Food Safety Tips for Packed Meals

Whether it’s back-to-school or just another day at the office, follow these food safety rules to ensure your packed lunch is safe to eat.
September 3, 2019

Many Canadians prepare their mid-day meal at home and bring it with them to work or school. This is a great way to save money, but it’s important to apply the same food safety rules to your packed lunch as you would to any other meal, and to take special precautions to keep packed lunches safe when you’re away from home.

Ditch the paper bag

Paper bags are fine if you’re eating peanut butter sandwiches every day, but if you want anything more substantial — e.g. leftover pasta, curry, sandwiches — you’re going to want a soft, insulated lunch bag or insulated lunch box.

Perishable foods, such as deli meat, cheese, cooked rice or pasta, need to be kept out of the Temperature Danger Zone (4°C – 60°C) to slow down the growth of bacteria that can cause food poisoning; insulated bags allow you to hold perishable foods at a safe temperature when refrigeration is not an option.

Start with safe food

A chilled lunch bag won’t save you from food poisoning if the food you’re putting in it is already contaminated with harmful bacteria, so make sure that you refrigerate perishable food items — also called high-risk foods — promptly.

For the times when you simply can’t keep high-risk foods out of the danger zone, either because you’re preparing them in your kitchen or transporting them home from the grocery store, remember that two hours is the maximum amount of time that high-risk foods can be left in this temperature range and still be considered safe to eat.

High-risk foods include (but are not limited to): meat, poultry, seafood, eggs and dairy products. Find out more about high-risk foods.

Keep cold foods cold

To keep lunches cold away from home, use an insulated lunch bag/box (as mentioned above) combined with at least two cold sources. Use frozen gel packs or combine a frozen gel pack with a frozen juice box or frozen bottle of water.

Place the cold sources on the top and bottom of your perishable food items inside the insulated bag. If there's a refrigerator available at your work or school, put your lunch in there once you arrive. If you want to keep your lunch inside the insulated bag while it's in the fridge, leave the lid open so that cold air can circulate and keep the food cold.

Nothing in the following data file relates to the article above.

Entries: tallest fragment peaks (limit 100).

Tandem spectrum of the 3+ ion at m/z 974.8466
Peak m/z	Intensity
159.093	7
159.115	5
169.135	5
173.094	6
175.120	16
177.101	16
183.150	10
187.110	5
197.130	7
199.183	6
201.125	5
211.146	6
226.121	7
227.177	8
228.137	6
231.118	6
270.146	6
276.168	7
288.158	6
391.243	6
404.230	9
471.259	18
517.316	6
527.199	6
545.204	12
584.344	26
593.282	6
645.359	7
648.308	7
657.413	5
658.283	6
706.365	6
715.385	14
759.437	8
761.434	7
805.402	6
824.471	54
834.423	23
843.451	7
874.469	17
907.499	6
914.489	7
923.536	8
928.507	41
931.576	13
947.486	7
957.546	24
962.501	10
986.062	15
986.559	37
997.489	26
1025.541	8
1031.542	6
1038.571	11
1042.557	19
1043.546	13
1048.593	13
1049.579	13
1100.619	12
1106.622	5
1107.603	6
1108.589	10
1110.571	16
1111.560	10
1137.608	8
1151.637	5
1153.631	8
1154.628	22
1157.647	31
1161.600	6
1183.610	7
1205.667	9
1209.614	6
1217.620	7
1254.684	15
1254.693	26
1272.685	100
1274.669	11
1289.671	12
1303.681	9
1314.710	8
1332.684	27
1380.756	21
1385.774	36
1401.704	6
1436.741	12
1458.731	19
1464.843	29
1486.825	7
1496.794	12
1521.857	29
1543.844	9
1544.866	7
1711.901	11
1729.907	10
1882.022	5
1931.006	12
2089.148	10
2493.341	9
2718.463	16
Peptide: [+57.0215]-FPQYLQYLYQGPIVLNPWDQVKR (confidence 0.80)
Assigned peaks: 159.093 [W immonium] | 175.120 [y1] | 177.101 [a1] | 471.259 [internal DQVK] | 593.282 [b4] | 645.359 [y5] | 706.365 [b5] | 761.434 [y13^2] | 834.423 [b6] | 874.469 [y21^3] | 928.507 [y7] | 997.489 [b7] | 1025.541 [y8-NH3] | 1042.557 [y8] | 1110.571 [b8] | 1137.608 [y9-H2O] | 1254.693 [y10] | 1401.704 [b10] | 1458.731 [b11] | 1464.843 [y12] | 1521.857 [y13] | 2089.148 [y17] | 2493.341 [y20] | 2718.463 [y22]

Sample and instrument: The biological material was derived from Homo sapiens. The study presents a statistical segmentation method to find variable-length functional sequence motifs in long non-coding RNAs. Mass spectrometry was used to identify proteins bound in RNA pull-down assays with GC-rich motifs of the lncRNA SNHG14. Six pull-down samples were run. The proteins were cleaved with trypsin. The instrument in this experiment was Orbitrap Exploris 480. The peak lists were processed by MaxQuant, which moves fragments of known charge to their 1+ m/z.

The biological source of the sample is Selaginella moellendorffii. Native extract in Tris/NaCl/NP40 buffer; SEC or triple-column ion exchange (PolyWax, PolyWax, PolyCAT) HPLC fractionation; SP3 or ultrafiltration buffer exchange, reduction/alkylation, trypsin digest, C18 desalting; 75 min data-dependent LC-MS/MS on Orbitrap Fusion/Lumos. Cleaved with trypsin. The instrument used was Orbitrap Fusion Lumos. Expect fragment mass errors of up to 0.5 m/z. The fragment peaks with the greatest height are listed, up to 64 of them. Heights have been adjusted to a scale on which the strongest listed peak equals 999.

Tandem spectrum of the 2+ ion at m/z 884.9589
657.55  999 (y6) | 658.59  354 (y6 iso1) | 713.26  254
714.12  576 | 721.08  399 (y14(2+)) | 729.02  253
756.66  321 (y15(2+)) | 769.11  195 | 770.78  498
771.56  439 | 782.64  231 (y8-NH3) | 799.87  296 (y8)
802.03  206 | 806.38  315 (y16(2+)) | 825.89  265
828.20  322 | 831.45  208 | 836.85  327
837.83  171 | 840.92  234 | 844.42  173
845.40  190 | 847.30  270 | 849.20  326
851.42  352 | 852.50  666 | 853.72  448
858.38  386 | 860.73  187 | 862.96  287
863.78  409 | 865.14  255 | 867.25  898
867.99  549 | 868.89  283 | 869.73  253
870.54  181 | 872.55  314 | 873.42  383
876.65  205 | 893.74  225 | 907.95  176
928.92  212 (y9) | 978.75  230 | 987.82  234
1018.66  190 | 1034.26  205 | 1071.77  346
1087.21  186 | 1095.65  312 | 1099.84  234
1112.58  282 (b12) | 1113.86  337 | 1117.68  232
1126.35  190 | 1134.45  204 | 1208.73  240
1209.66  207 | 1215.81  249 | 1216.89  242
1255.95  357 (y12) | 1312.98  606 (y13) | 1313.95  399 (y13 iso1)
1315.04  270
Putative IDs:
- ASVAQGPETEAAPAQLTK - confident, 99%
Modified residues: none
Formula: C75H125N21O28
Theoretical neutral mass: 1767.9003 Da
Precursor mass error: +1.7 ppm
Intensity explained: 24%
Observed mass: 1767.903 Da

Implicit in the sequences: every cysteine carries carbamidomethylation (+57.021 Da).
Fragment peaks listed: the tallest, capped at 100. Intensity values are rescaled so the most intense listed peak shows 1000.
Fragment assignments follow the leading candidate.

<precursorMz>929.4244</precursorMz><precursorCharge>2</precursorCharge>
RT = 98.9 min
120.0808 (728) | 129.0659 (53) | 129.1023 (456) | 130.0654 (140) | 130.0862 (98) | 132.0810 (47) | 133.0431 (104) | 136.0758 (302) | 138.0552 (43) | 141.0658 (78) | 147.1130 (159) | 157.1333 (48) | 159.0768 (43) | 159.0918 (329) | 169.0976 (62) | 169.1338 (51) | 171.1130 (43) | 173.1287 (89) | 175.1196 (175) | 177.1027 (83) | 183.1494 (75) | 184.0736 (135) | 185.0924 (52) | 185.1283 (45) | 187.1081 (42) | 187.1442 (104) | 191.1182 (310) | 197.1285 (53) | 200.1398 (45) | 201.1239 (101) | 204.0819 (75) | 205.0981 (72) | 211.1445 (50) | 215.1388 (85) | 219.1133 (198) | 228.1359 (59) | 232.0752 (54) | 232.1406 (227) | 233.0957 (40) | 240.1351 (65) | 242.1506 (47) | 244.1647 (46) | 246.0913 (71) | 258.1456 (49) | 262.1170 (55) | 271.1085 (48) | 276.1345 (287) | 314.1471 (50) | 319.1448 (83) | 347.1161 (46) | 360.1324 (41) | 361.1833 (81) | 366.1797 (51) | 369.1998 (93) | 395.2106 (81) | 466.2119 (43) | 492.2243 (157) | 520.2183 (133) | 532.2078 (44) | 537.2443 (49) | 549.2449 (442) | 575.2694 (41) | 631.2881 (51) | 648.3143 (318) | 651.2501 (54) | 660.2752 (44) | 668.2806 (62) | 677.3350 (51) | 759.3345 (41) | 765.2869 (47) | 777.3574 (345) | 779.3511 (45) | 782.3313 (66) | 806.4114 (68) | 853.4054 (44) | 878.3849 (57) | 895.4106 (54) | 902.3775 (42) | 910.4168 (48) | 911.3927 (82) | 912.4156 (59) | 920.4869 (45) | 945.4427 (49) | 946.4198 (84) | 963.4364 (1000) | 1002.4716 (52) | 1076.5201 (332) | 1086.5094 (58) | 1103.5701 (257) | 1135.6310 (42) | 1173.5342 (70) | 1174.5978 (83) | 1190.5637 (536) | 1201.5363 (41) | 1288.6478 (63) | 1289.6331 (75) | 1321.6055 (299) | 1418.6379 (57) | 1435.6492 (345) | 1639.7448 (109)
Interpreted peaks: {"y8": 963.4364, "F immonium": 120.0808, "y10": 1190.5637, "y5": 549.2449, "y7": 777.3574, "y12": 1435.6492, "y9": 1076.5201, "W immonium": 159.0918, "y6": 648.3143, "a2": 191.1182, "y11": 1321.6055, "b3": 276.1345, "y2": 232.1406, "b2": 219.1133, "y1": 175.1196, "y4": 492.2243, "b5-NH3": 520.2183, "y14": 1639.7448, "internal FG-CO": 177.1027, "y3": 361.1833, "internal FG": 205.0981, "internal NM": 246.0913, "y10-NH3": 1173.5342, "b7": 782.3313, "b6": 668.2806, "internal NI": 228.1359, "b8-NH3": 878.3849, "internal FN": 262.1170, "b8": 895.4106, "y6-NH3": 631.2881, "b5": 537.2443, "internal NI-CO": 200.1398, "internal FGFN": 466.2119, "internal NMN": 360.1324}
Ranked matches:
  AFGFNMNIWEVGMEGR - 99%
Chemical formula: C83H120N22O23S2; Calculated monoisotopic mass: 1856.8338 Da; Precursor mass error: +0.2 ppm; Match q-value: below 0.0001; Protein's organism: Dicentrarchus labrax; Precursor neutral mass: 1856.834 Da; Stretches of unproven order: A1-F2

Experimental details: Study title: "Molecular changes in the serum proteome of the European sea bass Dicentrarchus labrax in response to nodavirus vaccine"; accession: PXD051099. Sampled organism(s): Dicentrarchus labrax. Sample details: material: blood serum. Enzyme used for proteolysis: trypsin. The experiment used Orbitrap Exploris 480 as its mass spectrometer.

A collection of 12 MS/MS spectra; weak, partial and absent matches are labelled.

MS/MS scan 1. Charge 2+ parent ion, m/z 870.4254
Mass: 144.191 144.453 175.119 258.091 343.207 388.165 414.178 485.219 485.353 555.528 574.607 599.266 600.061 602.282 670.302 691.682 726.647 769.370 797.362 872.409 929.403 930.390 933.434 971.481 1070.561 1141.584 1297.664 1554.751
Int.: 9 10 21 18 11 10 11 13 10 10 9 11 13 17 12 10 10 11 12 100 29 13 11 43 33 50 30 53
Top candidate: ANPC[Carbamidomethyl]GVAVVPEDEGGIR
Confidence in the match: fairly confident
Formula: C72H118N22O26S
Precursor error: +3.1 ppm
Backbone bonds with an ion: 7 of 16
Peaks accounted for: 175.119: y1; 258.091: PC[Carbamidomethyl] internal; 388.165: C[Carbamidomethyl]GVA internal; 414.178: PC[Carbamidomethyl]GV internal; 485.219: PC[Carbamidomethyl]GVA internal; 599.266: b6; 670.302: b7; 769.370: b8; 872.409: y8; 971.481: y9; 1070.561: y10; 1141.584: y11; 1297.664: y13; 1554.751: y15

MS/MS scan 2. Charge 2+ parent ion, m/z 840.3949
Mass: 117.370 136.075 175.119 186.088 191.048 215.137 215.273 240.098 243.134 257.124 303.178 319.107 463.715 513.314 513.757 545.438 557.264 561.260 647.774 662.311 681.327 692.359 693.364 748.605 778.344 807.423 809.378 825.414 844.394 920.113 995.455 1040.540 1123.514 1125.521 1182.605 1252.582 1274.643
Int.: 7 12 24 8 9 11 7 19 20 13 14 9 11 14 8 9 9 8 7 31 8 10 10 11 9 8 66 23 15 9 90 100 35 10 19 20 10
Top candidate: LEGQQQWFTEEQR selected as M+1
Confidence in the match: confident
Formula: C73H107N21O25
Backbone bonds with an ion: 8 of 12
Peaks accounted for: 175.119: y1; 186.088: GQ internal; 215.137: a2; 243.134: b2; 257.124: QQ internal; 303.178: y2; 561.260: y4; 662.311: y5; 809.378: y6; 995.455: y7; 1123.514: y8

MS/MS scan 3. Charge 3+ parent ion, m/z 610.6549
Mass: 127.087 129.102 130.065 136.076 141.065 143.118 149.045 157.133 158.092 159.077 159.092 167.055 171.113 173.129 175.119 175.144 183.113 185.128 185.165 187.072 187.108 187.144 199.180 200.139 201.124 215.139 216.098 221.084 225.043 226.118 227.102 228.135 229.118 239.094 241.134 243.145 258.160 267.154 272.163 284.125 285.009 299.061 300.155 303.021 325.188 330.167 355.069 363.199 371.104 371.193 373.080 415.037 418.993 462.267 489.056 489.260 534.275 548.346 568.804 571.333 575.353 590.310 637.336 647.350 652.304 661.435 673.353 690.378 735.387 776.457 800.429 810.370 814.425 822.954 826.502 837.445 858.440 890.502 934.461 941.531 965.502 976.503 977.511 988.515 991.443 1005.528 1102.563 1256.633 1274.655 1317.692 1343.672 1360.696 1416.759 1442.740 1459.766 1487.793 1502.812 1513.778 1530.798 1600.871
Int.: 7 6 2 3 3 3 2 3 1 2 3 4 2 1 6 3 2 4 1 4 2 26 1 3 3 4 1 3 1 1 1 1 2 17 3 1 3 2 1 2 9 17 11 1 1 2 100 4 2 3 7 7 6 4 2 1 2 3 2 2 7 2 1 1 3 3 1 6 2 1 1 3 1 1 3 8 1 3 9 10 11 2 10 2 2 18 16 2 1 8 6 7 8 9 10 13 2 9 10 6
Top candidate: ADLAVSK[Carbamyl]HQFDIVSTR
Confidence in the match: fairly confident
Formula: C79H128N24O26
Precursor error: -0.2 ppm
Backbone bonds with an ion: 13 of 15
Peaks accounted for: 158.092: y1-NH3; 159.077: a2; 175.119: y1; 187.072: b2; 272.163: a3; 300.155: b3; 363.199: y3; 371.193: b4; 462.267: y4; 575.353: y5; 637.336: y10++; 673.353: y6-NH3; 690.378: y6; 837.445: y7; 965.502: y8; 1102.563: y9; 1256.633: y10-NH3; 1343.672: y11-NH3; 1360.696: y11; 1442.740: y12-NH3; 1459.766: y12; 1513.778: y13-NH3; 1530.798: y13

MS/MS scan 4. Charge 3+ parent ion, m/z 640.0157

Not too hot on keeping foods cold? Pack these instead:

  • peanut butter
  • cookies, popcorn
  • whole and dried fruits
  • cereal, nuts, cereal bars
  • bread, crackers, bagels
  • unopened cans of meat and fish

Keep hot foods hot

If you’re packing a hot lunch (e.g. soup, stew, chili) use an insulated container to keep the food hot until lunchtime. Fill the container with boiling water, wait a few minutes, pour out the hot water and then pour your piping hot food in. Seal the container tightly and don’t open it until you’re ready to eat it, so you don't lose heat.

Reheat to perfection

If you’re lucky enough to have a microwave at your work or school, you won’t have to worry about keeping your hot food hot — provided you’re reheating your food to the appropriate temperature. As a general rule, all food should be reheated to 74°C or higher to destroy disease-causing bacteria like Salmonella or Campylobacter.

It’s a good idea to cover your food in the microwave to seal in moisture and give it a stir about halfway through to ensure the even distribution of heat (and to prevent the sides from drying out). Use a food thermometer to make sure your meal has reached the required temperature before eating. (If you don’t have one handy, make sure your food is steaming hot all the way through!)

Be allergy aware

As many as 1.2 million Canadians are affected by food allergies and that number is only increasing, especially among children. Any food can be an allergen, but the majority of allergic reactions in Canada are caused by peanuts, tree nuts, sesame seeds, soy, fish, shellfish, wheat, eggs, milk, mustard and sulphites.

Because of the potential seriousness of allergic reactions, many schools and some workplaces have banned certain allergens from entering the building. It’s important to follow the food allergen policies at your work or school, even if you — or your children — aren’t at risk. If there is anyone in the building who could suffer a life-threatening reaction to food that is brought in, you have a responsibility to follow the rules that have been put in place to keep them safe.

Is a restricted food item leaving you at a loss? Here are a few tips to help you follow the rules:

  • Try allergen-free alternatives. For example, if peanut is a restricted food at your school or work, consider making sandwiches with almond, pumpkin or apple butter — or pack a protein-rich hummus instead.
  • Always read food labels for every food item you pack in your lunch. Don't pack anything that contains a restricted ingredient and be wary of packaging with statements like “May Contain...”.
  • If you're unsure if a packaged food item contains the restricted food, call the manufacturer to find out. 

For some people, even trace amounts of an allergen can cause a life-threatening allergic reaction.

Keep it clean

Before and after preparing packed lunches, wash your hands with soap and water for at least 20 seconds. Clean and sanitize cutting boards, dishes, utensils and countertops after preparing each food item and before you go on to the next item.

To prevent cross-contamination, use a separate cutting board for raw and cooked foods, or for foods that will not be cooked (e.g. don’t use the same cutting board for lettuce and tomatoes that you just used to cut raw meat or poultry.) After use, wash lunch bags with hot, soapy water and never reuse sandwich bags, foil or plastic wrap.